1. Train everyone on a formal process that ensures that the organization invests the time and effort to envision the potential consequences of the decision *before* the decision is made. This should be a multi-discipline, collaborative envisioning, and exploration process where all ideas from all stakeholders are worthy of consideration.  And yes, this process might take a while (talking days or weeks, not months or years).
  2. Engage a broad range of stakeholders who bring different perspectives and experiences to brainstorm these potential unintended consequences.  Those stakeholders should include internal and external parties that either impact or are impacted by the decision; that is, stakeholders how have a vested interest in doing the right thing.
  3. Identify the KPIs and metrics against which the effectiveness of the decision will be measured.  The KPIs and metrics should cover a diverse range of “value” dimensions including financial, operational, stakeholder, partner, employee, environmental, and societal.  Also, identify KPIs and metrics from both a short-term (2 years or less) and long-term (2 years plus) perspectives.  Do not shortchange this step as these KPIs and metrics will come into play as you build out your AI / ML models!
  4. Ensure that the decision-making process is properly instrumented to continuously monitor the process, identify any performance anomalies, trends, and patterns, and make necessary adjustments as quickly as possible.
  5. Create supporting worksheets, check lists, and design templates to guide the brainstorming, monitoring, and measuring of potential unintended consequences process.
  6. Establish formal and regular review decision-making checkpoints to capture process learnings and analyze outcomes effectiveness to help avoid similar unintended consequences in future decisions.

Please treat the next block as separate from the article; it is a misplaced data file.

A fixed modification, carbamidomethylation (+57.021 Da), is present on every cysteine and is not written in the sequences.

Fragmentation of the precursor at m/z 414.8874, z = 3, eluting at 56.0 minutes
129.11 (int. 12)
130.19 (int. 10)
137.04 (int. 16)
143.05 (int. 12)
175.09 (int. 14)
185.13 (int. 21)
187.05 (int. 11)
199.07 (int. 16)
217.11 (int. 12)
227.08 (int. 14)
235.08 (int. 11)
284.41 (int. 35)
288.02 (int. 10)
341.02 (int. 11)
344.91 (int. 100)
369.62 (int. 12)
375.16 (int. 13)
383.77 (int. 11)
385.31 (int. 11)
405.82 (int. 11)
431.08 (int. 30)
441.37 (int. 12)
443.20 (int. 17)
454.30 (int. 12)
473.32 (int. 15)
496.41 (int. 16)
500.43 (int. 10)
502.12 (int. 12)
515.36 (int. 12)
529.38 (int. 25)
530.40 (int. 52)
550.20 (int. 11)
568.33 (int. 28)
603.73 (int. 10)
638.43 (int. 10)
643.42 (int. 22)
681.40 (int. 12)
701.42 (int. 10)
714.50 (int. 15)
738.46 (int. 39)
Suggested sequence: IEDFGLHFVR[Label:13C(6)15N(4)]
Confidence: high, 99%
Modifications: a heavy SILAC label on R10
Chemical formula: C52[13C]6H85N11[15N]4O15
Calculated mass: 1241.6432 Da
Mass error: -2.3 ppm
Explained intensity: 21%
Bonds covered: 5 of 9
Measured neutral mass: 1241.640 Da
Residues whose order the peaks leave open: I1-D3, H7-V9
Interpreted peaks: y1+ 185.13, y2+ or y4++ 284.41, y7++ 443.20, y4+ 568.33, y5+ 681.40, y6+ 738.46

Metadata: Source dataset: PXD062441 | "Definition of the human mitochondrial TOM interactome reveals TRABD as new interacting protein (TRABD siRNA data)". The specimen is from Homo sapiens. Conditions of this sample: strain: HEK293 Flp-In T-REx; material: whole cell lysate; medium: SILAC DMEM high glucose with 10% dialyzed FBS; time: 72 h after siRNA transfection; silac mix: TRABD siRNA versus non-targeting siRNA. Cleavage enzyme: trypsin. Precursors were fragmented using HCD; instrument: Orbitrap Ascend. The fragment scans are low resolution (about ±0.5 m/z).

One can leverage the processes, design templates, and checklists that are already part of the “Thinking Like a Data Scientist” (TLADS) methodology to help brainstorm and envision potential unintended consequences (Figure 2).


Figure 2: The Art of Thinking Like a Data Scientist

Note: The Thinking Like a Data Scientist methodology seeks to drive business and technology collaboration and synergy around defining how “value” is created and measured, engaging the business and operational stakeholders in identifying, validating, valuing, and prioritizing the decisions that they need to make, ideating the features that might be better predictors of performance, and establishing a feedback loop that supports the continuous learning and adapting business and operational outcomes process

The challenge for trying to codify ethics into laws and regulations is the lag effect that can occur when rapid technology and cultural advancements almost negate the laws before they have a chance to change behaviors. But when actions are taken, they can have huge impact (both negatively and positively).  Let’s take a look at a recent effort to codify ethics with respect to how your personal data is used by AI models – the “AI Bill of Rights.”

So, how might an organization go about the process of brainstorming the potential unintended consequences of ethical decisions?  Let’s see if we can create a simple worksheet to contemplate and codify the economic ramifications of ethical decisions.